Getting started

Identify the problem:

It might be that you suck at PVP. It might be that your DPS is just low all the time and people are starting to complain. Or maybe you stand in the fire too much. Or maybe your tanking is just not working out.

Try to focus in on the specific issue. Don’t be egotistical about it. Don’t be defensive with yourself. This is not the time to make yourself feel better. This is the time to rip off the bandaid of ego, stare at what you are doing wrong and say, ‘ok, I can make this better’.

The areas of improvement:

There are a lot. Here is my list: Gear level, Itemization, gems, enchants, Spec, Glyphs, ability rotation, tactics, strategies, Interface, control usage.

Wow, that is a big list isn’t it. Let’s run down them briefly.

Gear Level:

This one is a TRAP! It is an excuse and a red herring. Yes, getting higher level gear can improve your numbers, but it is the LAST thing to worry about. Gevlon’s Undergeared project proved that you can down the whole first wing of ICC and multiple bosses beyond that in BLUE gear. This is just one of many graphic examples of how your gear does not improve you. Yeah, if you give a high end race car to any driver they will go fast. But so what? That does not mean you can race. Give every NASCAR driver a YUGO and they could hold a pretty impressive race. Give the first few dozen people off the street a NASCAR and you will have a lot of death and destruction but not a race…. Ok maybe that is what people go to races for, but you see my point. People that do poorly point to gear level as an excuse. DON’T LET IT BE YOUR EXCUSE.

Sometimes, just sometimes, you will hit a limit of what you can do with your gear. But the vast majority of the time if you have a performance issue it is not your gear. Using gear as your excuse paralyzes you and blinds you do all the things you can change and improve that are FAR more easy to fix.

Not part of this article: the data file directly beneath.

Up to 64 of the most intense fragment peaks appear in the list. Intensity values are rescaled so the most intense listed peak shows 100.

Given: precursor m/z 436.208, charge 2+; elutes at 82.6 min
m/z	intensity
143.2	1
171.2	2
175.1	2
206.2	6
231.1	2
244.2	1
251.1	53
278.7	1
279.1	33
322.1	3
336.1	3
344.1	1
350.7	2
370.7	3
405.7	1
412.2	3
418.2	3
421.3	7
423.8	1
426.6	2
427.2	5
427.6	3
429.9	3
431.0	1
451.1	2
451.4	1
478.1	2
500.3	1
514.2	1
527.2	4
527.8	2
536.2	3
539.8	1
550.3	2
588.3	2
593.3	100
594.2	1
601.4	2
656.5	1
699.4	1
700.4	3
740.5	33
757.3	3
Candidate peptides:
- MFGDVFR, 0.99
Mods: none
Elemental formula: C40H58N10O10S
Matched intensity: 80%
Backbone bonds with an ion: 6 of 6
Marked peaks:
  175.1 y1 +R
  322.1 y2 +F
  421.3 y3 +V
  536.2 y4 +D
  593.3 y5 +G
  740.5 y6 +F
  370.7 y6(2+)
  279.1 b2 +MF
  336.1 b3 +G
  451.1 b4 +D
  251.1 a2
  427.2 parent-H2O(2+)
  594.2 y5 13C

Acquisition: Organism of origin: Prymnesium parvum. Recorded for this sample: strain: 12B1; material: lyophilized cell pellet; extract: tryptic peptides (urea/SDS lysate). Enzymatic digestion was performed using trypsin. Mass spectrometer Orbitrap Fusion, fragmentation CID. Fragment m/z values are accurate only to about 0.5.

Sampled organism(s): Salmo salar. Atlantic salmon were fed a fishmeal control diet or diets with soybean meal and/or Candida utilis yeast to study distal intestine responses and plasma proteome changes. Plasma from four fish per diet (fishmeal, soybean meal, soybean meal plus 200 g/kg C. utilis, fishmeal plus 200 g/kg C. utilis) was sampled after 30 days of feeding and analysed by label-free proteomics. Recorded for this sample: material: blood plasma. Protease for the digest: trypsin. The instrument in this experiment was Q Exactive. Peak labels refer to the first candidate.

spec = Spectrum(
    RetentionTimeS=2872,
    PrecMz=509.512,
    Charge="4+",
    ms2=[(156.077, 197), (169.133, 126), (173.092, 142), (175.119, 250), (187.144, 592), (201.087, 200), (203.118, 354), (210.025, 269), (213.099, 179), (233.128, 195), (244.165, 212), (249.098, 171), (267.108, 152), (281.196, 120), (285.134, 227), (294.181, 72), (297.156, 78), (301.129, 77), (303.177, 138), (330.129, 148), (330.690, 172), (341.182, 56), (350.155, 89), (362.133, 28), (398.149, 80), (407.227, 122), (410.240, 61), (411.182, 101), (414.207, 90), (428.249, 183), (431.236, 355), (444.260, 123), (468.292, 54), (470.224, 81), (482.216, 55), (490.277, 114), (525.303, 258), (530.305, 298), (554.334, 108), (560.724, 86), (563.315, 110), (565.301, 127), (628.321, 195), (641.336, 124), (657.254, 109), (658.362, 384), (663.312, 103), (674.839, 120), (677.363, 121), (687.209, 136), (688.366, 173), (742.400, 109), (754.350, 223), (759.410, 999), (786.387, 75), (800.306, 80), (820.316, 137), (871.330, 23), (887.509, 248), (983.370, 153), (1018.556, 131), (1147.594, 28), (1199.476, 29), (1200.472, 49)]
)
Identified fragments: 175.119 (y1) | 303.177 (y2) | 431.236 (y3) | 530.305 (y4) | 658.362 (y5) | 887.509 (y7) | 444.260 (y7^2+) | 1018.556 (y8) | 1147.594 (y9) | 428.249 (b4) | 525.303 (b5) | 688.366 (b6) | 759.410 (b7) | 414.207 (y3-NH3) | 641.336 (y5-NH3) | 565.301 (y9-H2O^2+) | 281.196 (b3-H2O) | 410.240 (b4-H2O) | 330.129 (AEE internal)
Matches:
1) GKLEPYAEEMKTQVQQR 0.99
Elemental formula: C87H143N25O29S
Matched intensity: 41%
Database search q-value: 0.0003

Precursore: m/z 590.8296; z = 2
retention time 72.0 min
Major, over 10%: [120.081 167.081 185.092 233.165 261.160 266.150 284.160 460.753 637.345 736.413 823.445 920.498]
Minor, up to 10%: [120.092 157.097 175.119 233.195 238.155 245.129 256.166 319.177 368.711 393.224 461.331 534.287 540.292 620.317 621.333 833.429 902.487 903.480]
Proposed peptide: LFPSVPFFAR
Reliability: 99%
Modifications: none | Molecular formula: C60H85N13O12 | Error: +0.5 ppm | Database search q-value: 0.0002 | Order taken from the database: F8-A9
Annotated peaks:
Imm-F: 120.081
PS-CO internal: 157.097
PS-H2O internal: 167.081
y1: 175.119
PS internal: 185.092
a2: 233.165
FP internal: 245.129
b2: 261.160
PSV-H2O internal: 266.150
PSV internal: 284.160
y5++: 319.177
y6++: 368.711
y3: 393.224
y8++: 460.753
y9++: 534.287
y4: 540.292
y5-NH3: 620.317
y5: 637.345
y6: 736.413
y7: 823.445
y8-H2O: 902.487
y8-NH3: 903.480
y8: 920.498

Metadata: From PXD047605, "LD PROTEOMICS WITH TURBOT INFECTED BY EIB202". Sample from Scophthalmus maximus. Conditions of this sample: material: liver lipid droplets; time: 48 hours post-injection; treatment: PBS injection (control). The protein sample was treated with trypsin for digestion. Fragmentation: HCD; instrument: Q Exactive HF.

(Yes, I know many raids might not let you in without a certain GS. Ignore them, they suck anyway.)

Itemization:

This is a biggy. If you just throw on a bunch of gear you will not have a good set, maybe even if you pick pieces that seem to be right. Heck even if you pick the pieces you read in a gear guide somewhere. Itemization is not as simple as that. I will get back to this later. Just don’t assume your itemization is right. Don’t assume anything when it comes to improvement. DO know your rule of thumbs: if you’re a healer, spellpower is good, if you’re a rogue, don’t stack intellect! But it gets tricky beyond that and you need to know your class. A gifted priest healer who just rolled a holy pally for the first time might not know that spirit is useless to her.  A new bear might not know that the defense on tanky trinkets doesn’t do that much for him. Learn your rules of thumb so you don’t waste time on evaluating a piece of gear that just isn’t right.

Gems and enchants:

Same with Itemization. Don’t assume. Have you ever put an expensive enchant on only to find out later that it was totally wrong for your class and play style? Yeah I have. Most of us probably have, though maybe not all of us have realized it. Some people simply don’t care. If you want to improve don’t be that guy. Make sure the enchants work the way you think they do! Mongoose might look appealing to a hunter – but since it procs off of melee swings, a good hunter won’t get much use out of it.

Spec:

Your spec can probably be improved. Almost certainly there is a point in there somewhere that could be someplace else. It might be of little importance or it could very well be the thing that makes or breaks you. Even if you had your spec right when you respecced last chances are your play style has drifted and there are changes you could make.

Glyphs:

Research your glyphs, major and minor. If they seem confusing, look for a guide to what glyphs are best for your spec. There might just be three that stand out as “must haves”, or five that have situational uses. Don’t be afraid to experiment and get the best set for your playstyle.

Ability Rotation: